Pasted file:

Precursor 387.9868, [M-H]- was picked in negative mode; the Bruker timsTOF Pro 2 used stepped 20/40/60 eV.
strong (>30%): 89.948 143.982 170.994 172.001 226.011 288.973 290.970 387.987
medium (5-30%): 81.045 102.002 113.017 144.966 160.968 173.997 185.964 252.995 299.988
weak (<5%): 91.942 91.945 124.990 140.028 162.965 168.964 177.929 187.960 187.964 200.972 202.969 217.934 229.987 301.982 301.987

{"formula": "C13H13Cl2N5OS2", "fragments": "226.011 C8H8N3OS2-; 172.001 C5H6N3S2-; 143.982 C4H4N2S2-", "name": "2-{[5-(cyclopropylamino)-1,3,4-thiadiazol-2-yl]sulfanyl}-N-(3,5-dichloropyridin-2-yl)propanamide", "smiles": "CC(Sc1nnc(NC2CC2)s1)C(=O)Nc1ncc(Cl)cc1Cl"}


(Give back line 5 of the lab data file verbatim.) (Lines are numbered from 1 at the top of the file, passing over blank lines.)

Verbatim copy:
{"formula": "C13H13Cl2N5OS2", "fragments": "226.011 C8H8N3OS2-; 172.001 C5H6N3S2-; 143.982 C4H4N2S2-", "name": "2-{[5-(cyclopropylamino)-1,3,4-thiadiazol-2-yl]sulfanyl}-N-(3,5-dichloropyridin-2-yl)propanamide", "smiles": "CC(Sc1nnc(NC2CC2)s1)C(=O)Nc1ncc(Cl)cc1Cl"}